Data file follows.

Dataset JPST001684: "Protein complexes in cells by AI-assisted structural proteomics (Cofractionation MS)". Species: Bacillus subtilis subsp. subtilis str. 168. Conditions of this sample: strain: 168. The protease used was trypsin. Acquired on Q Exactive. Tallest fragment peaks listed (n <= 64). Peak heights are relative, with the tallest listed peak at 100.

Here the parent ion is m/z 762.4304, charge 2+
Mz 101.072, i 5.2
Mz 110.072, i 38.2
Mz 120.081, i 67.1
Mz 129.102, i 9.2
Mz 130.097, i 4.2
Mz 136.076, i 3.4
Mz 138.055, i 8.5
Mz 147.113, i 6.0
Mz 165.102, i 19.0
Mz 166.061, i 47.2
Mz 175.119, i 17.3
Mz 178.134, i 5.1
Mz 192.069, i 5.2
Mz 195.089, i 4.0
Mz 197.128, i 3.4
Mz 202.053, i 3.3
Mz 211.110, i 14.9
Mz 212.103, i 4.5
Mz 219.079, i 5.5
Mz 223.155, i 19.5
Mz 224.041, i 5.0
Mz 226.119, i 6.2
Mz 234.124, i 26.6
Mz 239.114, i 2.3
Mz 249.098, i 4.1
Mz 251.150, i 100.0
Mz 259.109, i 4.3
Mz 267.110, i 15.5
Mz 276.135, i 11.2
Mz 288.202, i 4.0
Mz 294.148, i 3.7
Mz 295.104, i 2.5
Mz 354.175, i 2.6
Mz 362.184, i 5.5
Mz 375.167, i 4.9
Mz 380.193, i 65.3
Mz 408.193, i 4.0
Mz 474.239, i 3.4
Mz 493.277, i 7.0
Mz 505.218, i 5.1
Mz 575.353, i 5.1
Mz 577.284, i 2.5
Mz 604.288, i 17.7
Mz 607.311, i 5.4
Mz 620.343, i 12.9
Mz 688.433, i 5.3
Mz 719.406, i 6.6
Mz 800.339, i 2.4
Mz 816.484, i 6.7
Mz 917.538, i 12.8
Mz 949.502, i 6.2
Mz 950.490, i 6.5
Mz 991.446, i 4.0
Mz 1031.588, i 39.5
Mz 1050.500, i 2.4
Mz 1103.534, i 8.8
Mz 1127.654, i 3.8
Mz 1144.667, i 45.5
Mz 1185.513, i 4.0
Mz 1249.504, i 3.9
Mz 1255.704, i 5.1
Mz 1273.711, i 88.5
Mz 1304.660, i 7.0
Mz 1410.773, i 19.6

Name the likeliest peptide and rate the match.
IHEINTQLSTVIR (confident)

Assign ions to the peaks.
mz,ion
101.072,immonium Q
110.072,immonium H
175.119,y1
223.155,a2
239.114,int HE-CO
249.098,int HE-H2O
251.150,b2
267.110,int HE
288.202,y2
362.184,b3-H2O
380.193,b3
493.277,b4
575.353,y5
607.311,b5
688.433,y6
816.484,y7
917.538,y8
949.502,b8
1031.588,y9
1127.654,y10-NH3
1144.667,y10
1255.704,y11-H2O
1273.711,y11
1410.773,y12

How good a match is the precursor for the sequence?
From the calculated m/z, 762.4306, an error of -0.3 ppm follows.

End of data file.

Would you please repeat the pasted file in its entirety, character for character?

Dataset JPST001684: "Protein complexes in cells by AI-assisted structural proteomics (Cofractionation MS)". Species: Bacillus subtilis subsp. subtilis str. 168. Conditions of this sample: strain: 168. The protease used was trypsin. Acquired on Q Exactive. Tallest fragment peaks listed (n <= 64). Peak heights are relative, with the tallest listed peak at 100.

Here the parent ion is m/z 762.4304, charge 2+
Mz 101.072, i 5.2
Mz 110.072, i 38.2
Mz 120.081, i 67.1
Mz 129.102, i 9.2
Mz 130.097, i 4.2
Mz 136.076, i 3.4
Mz 138.055, i 8.5
Mz 147.113, i 6.0
Mz 165.102, i 19.0
Mz 166.061, i 47.2
Mz 175.119, i 17.3
Mz 178.134, i 5.1
Mz 192.069, i 5.2
Mz 195.089, i 4.0
Mz 197.128, i 3.4
Mz 202.053, i 3.3
Mz 211.110, i 14.9
Mz 212.103, i 4.5
Mz 219.079, i 5.5
Mz 223.155, i 19.5
Mz 224.041, i 5.0
Mz 226.119, i 6.2
Mz 234.124, i 26.6
Mz 239.114, i 2.3
Mz 249.098, i 4.1
Mz 251.150, i 100.0
Mz 259.109, i 4.3
Mz 267.110, i 15.5
Mz 276.135, i 11.2
Mz 288.202, i 4.0
Mz 294.148, i 3.7
Mz 295.104, i 2.5
Mz 354.175, i 2.6
Mz 362.184, i 5.5
Mz 375.167, i 4.9
Mz 380.193, i 65.3
Mz 408.193, i 4.0
Mz 474.239, i 3.4
Mz 493.277, i 7.0
Mz 505.218, i 5.1
Mz 575.353, i 5.1
Mz 577.284, i 2.5
Mz 604.288, i 17.7
Mz 607.311, i 5.4
Mz 620.343, i 12.9
Mz 688.433, i 5.3
Mz 719.406, i 6.6
Mz 800.339, i 2.4
Mz 816.484, i 6.7
Mz 917.538, i 12.8
Mz 949.502, i 6.2
Mz 950.490, i 6.5
Mz 991.446, i 4.0
Mz 1031.588, i 39.5
Mz 1050.500, i 2.4
Mz 1103.534, i 8.8
Mz 1127.654, i 3.8
Mz 1144.667, i 45.5
Mz 1185.513, i 4.0
Mz 1249.504, i 3.9
Mz 1255.704, i 5.1
Mz 1273.711, i 88.5
Mz 1304.660, i 7.0
Mz 1410.773, i 19.6

Name the likeliest peptide and rate the match.
IHEINTQLSTVIR (confident)

Assign ions to the peaks.
mz,ion
101.072,immonium Q
110.072,immonium H
175.119,y1
223.155,a2
239.114,int HE-CO
249.098,int HE-H2O
251.150,b2
267.110,int HE
288.202,y2
362.184,b3-H2O
380.193,b3
493.277,b4
575.353,y5
607.311,b5
688.433,y6
816.484,y7
917.538,y8
949.502,b8
1031.588,y9
1127.654,y10-NH3
1144.667,y10
1255.704,y11-H2O
1273.711,y11
1410.773,y12

How good a match is the precursor for the sequence?
From the calculated m/z, 762.4306, an error of -0.3 ppm follows.